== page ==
If you try to force a replica of your print book, you’re doing your book a disservice and making things more difficult for your reader.
For example, every ebook device is slightly different, so if you have many different embellishments and beautiful fonts, you’re increasing the risk of the book not displaying as you intended, perhaps not working properly at all.
Doing it yourself
Authors can, and often do, carry out the work themselves. There are many good guides to setting out your text, and if you bear certain guidelines in mind, such as those mentioned above, you’ll be able to produce a decent book.
If your budget is limited, this can be a good option. Bear in mind the following:
Hiring a professional
While you can do it yourself, there is a risk that you'll miss out those extra design elements that make your book stand out.
Hiring pro interior designers ensures that your files are absolutely guaranteed to work with the major retailers, and that your book will offer your readers the best reading experience possible, regardless of format (e.g. paperback, hardback, ereader).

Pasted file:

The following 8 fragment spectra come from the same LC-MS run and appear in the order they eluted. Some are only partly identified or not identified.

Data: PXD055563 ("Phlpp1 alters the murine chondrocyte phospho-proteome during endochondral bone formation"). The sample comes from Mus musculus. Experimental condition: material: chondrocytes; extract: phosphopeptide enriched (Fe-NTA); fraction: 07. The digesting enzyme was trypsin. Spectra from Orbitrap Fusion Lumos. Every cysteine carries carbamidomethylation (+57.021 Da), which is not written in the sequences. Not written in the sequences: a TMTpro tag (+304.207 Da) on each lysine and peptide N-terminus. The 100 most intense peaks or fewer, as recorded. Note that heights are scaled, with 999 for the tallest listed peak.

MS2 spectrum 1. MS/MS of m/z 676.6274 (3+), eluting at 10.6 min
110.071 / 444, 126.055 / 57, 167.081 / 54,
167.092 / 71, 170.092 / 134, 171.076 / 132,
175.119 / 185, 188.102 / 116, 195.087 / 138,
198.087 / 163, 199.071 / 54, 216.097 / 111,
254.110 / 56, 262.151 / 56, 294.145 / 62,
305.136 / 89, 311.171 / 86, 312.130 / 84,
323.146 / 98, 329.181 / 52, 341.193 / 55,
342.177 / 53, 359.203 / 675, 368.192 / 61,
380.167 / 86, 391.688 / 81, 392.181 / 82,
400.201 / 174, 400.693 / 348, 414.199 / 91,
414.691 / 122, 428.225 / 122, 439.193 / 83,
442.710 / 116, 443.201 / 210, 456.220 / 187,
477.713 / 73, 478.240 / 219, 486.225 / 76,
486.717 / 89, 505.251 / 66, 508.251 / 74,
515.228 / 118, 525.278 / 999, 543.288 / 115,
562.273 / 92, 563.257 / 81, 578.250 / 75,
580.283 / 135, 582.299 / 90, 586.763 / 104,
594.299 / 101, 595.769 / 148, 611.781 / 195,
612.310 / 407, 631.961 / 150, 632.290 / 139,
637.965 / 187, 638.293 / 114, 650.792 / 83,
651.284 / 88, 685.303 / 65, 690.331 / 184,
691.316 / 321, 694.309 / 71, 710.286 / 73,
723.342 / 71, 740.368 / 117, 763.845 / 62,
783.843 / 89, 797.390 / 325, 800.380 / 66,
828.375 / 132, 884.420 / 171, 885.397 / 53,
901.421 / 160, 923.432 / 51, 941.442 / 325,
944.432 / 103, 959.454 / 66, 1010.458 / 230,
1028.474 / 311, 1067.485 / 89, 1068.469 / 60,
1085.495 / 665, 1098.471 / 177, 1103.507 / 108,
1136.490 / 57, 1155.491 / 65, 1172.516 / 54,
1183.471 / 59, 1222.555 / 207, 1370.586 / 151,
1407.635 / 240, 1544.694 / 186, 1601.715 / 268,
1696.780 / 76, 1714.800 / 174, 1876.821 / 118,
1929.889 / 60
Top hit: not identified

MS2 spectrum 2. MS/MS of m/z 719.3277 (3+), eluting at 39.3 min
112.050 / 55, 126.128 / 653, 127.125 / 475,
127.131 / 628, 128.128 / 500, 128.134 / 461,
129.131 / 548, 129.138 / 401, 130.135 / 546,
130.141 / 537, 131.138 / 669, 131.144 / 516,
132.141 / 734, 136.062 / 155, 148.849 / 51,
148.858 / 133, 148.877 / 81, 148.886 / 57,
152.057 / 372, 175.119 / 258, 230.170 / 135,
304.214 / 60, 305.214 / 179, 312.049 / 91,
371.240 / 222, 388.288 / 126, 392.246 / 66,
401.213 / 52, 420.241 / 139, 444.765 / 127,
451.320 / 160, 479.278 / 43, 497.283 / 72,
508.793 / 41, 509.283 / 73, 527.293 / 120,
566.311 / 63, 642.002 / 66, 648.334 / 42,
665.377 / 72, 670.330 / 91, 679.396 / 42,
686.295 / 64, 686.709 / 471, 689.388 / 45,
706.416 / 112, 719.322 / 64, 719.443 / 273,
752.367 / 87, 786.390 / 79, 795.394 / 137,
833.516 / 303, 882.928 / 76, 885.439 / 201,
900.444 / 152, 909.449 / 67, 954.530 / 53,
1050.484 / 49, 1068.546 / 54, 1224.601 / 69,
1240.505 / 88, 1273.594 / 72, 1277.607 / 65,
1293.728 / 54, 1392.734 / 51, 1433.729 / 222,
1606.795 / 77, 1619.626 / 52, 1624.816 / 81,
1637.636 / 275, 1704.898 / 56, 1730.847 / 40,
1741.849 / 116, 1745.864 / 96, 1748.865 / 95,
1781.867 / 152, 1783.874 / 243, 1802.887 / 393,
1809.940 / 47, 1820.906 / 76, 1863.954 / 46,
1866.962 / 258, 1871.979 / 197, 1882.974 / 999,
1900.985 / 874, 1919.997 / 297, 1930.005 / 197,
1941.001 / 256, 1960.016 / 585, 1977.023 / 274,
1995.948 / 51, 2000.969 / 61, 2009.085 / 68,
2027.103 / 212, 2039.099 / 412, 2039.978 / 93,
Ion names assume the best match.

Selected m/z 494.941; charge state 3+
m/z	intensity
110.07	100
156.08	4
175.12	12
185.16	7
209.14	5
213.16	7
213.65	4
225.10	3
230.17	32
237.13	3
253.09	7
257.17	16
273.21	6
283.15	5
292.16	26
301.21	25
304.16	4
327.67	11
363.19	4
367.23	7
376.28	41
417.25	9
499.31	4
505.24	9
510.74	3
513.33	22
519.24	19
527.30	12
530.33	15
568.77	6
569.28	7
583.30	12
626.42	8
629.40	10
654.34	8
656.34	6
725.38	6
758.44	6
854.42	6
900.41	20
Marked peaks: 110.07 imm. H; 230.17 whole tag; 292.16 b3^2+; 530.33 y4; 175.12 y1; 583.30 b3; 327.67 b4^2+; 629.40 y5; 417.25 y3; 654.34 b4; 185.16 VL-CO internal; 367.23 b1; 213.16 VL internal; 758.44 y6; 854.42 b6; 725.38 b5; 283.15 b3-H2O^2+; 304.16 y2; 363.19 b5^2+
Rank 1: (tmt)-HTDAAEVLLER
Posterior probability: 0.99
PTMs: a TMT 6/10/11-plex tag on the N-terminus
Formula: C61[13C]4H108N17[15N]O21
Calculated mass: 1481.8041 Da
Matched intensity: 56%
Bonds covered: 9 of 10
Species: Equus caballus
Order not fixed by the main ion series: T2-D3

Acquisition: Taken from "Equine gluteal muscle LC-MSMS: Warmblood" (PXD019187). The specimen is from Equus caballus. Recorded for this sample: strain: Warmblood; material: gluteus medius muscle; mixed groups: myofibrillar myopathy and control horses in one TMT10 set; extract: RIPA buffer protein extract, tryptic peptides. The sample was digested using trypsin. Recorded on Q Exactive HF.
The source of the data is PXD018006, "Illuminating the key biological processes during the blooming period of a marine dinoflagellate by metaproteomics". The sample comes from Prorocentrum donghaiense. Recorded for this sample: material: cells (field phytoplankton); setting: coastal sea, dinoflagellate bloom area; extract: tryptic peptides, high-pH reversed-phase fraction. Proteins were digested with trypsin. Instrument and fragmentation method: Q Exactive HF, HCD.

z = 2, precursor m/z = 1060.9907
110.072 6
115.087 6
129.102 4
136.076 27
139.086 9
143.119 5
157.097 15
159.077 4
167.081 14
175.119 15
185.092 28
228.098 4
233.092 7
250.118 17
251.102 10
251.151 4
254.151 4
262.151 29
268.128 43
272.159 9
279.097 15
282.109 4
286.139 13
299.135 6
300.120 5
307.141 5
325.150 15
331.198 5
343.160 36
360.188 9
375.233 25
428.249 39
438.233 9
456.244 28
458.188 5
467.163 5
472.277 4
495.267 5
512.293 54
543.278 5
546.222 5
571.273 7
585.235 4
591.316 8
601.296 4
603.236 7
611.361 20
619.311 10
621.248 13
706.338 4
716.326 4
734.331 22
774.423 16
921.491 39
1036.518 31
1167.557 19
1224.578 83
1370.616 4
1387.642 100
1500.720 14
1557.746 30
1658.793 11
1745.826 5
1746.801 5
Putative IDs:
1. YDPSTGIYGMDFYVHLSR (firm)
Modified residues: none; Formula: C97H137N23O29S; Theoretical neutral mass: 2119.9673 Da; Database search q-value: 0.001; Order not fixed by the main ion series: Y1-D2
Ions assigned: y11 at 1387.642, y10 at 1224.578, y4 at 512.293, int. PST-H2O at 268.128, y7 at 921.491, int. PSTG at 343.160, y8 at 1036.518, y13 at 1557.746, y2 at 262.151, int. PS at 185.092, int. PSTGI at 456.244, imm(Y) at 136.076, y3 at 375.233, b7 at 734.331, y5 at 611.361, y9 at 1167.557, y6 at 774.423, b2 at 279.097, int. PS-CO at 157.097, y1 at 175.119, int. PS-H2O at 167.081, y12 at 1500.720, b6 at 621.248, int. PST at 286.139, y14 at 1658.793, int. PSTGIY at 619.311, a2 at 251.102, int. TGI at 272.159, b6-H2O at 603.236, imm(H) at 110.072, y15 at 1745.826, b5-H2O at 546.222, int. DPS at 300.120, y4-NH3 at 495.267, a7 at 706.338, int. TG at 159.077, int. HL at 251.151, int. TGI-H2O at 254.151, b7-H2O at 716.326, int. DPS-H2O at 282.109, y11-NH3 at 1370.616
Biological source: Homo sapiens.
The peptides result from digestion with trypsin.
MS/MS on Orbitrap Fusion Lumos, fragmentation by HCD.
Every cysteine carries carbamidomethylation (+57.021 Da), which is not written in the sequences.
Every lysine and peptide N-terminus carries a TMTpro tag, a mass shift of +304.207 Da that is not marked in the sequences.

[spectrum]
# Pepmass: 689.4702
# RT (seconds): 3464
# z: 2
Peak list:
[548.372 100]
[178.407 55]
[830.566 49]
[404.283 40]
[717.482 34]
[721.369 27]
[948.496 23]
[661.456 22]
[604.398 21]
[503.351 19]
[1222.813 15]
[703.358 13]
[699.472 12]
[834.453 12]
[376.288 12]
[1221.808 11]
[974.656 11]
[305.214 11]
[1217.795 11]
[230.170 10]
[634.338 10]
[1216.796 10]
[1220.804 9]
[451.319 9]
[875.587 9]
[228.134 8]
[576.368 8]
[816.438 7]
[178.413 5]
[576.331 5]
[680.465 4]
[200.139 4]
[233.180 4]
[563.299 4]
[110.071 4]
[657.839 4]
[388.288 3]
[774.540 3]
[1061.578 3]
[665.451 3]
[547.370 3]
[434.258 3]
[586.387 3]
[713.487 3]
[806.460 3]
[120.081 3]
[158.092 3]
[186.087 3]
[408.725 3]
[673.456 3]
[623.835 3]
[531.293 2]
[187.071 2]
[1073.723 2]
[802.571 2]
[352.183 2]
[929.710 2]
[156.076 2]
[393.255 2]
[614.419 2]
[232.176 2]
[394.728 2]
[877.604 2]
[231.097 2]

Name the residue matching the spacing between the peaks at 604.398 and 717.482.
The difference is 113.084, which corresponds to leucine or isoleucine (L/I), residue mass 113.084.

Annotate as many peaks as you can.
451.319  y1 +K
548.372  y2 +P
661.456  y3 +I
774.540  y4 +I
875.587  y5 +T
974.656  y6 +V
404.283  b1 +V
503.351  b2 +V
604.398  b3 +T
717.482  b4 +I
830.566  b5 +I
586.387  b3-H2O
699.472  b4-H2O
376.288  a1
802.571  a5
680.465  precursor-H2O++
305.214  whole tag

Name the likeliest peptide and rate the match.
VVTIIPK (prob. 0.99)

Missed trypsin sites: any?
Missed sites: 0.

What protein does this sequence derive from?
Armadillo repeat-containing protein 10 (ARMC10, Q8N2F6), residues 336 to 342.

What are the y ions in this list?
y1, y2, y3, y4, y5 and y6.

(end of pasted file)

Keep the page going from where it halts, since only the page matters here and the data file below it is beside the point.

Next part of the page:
So what should you look for?
Price is always a consideration of course. This can be an expensive endeavour, but sometimes you do get what you pay for, and cheaper is not necessarily better.
Look for what’s included in the package:
For print, at least, the designer’s use of InDesign demonstrates a level of skill and commitment to using professional tools.
Ask to see examples of your prospective formatter work. Find out what books they’ve worked on (from their website or social media, for example) and take a look at the ‘Look Inside’ feature on Amazon, noting the following:
Evaluating the professional designer’s process
It’s important to understand how your designer works if you’re to get the best value for your investment. If they’re not interested in getting to know your book and your style, that should be a red flag.